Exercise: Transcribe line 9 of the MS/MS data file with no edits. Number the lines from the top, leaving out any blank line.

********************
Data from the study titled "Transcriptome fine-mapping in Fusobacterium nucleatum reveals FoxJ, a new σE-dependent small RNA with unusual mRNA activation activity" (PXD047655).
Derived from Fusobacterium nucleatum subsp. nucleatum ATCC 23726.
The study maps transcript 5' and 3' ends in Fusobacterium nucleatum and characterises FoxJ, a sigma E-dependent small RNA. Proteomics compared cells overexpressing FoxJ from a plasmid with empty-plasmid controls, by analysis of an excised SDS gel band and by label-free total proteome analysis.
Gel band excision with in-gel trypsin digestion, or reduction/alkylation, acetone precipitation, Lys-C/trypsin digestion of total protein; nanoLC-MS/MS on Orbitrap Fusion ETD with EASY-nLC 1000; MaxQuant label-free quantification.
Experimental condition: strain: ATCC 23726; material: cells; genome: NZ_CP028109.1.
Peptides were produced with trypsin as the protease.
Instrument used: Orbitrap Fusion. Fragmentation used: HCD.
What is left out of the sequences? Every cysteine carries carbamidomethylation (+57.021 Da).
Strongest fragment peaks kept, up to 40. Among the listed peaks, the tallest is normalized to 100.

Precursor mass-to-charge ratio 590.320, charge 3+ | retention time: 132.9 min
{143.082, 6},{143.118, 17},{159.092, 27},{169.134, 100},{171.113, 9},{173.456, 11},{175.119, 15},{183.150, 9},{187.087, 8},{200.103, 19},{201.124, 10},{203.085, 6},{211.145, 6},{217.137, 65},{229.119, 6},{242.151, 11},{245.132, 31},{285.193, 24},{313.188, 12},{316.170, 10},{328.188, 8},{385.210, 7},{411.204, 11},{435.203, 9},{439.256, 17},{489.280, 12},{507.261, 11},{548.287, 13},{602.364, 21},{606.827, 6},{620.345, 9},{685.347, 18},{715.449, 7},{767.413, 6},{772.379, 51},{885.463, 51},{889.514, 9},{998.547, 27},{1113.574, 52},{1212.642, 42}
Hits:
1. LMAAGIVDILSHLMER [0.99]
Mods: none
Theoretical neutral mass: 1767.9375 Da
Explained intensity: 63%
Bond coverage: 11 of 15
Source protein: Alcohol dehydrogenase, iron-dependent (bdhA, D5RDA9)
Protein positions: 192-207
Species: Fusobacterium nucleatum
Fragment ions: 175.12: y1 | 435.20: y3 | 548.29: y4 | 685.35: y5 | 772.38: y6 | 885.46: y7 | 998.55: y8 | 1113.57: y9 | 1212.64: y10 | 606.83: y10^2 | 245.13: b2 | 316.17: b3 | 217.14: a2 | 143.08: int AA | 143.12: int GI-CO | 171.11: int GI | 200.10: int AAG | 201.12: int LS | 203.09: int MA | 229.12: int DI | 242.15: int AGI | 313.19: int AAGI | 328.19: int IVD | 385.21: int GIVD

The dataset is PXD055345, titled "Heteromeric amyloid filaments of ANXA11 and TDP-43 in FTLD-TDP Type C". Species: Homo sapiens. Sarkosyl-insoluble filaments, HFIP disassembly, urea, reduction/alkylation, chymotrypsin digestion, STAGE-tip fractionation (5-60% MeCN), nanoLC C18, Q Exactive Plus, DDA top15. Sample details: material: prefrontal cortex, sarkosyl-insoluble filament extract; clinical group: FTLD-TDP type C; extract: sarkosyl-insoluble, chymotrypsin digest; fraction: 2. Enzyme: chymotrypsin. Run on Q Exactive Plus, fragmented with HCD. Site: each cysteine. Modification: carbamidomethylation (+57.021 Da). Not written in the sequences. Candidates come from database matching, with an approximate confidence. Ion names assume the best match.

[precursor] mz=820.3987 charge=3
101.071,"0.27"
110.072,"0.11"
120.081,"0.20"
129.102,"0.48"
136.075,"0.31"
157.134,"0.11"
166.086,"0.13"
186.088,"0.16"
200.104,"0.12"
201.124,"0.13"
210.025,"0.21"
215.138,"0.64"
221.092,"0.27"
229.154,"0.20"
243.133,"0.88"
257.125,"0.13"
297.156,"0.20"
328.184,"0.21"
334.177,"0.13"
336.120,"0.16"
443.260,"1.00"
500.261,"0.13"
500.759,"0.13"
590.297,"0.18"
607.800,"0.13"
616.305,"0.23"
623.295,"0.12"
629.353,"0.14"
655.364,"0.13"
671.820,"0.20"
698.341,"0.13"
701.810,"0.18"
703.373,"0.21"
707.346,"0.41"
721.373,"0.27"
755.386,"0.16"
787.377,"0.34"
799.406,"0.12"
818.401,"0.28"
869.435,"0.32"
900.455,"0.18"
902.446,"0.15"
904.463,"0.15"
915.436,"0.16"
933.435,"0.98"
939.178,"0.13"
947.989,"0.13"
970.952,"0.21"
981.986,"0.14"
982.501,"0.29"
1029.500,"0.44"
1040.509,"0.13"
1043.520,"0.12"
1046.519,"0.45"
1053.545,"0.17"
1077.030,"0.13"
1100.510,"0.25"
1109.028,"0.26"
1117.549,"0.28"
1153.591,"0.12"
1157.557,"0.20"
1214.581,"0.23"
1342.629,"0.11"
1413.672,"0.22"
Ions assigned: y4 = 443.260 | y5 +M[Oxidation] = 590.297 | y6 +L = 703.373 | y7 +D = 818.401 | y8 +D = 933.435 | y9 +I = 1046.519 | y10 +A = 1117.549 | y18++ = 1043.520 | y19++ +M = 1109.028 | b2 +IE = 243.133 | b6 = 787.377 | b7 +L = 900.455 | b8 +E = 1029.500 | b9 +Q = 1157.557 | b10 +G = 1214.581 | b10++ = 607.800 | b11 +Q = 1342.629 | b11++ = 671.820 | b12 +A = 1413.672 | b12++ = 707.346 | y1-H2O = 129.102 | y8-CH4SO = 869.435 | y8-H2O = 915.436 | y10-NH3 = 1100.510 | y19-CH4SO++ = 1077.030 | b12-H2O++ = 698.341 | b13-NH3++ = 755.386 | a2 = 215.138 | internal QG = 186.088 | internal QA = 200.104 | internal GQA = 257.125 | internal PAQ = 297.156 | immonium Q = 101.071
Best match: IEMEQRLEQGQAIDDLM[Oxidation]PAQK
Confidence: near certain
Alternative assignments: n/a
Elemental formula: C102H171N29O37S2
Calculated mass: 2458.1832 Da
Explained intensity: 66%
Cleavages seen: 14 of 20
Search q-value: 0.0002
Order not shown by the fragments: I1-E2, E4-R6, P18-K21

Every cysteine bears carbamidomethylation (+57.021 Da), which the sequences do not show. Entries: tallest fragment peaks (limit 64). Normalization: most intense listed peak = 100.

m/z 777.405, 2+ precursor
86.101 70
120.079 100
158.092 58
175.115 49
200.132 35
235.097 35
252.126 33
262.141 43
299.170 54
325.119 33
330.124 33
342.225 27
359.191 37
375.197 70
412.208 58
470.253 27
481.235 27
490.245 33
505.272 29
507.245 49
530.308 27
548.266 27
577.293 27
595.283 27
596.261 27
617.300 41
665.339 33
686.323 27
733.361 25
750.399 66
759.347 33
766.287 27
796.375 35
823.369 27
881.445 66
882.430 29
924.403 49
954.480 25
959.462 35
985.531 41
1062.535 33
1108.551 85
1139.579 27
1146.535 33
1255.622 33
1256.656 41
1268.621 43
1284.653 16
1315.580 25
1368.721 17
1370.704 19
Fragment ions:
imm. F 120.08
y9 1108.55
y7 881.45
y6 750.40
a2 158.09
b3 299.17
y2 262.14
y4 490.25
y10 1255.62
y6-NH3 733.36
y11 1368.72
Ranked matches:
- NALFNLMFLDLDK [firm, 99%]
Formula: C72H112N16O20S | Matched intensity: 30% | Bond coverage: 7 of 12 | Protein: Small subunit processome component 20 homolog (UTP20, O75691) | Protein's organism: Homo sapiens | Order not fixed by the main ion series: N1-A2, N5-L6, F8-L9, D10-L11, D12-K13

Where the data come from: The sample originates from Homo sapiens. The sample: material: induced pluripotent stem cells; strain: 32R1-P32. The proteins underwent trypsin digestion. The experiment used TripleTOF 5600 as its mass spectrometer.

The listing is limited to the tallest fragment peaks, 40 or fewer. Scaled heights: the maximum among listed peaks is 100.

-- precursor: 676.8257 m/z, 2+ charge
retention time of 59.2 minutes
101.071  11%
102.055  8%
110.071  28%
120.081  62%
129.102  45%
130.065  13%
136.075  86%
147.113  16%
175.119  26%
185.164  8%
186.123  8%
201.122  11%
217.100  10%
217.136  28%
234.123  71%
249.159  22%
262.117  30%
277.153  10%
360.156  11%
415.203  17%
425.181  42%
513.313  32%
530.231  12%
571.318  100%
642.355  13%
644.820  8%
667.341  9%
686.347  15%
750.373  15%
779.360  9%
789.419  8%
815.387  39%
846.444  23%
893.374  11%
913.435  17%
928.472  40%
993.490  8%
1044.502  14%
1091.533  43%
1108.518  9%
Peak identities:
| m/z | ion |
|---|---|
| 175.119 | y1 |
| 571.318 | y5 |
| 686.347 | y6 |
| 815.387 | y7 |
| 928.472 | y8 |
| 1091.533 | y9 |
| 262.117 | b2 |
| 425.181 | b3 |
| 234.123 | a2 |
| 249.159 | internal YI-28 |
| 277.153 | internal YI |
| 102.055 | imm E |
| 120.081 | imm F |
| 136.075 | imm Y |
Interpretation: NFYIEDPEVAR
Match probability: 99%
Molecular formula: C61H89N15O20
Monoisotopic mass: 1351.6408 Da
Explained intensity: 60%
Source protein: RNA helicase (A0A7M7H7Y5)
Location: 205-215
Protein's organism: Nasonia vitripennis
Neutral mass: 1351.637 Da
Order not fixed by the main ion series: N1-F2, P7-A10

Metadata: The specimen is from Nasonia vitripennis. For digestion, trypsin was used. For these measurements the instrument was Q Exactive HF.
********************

Strongest fragment peaks kept, up to 40. Among the listed peaks, the tallest is normalized to 100.